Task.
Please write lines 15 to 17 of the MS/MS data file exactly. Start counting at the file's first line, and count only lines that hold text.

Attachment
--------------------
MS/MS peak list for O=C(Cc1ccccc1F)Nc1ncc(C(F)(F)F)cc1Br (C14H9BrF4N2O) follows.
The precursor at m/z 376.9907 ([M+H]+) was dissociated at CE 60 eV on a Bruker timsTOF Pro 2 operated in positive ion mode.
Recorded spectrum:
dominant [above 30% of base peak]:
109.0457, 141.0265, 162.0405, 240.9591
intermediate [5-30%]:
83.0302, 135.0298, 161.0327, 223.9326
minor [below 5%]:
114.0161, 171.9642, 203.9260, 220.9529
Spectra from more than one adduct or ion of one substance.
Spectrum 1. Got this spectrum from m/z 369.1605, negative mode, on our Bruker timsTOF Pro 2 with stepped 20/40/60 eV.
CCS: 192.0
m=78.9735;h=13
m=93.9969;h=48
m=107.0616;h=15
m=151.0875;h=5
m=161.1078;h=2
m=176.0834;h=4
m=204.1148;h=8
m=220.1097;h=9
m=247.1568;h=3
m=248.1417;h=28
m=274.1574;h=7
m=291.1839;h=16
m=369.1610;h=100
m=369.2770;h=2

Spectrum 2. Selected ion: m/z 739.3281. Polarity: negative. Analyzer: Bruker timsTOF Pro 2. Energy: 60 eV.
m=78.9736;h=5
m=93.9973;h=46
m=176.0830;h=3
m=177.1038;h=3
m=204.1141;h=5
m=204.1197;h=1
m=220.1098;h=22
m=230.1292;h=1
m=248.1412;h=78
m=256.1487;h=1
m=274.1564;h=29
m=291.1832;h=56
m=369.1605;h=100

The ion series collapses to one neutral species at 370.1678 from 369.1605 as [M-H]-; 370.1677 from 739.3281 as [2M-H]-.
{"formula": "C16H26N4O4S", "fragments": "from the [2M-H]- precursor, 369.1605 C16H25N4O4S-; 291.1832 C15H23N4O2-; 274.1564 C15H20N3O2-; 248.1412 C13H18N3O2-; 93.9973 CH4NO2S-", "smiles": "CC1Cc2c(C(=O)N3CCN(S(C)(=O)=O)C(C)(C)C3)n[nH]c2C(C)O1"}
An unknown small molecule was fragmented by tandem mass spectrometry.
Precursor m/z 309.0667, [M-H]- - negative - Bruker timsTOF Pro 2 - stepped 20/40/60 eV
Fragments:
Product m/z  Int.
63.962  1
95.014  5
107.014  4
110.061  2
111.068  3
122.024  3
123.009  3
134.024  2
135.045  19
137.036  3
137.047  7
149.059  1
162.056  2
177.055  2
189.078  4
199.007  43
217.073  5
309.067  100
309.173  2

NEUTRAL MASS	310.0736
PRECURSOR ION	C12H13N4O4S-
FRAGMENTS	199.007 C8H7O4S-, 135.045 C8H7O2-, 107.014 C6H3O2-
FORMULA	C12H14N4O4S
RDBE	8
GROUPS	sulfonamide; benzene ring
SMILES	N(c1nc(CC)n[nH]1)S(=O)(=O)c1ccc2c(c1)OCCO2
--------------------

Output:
m=107.0616;h=15
m=151.0875;h=5
m=161.1078;h=2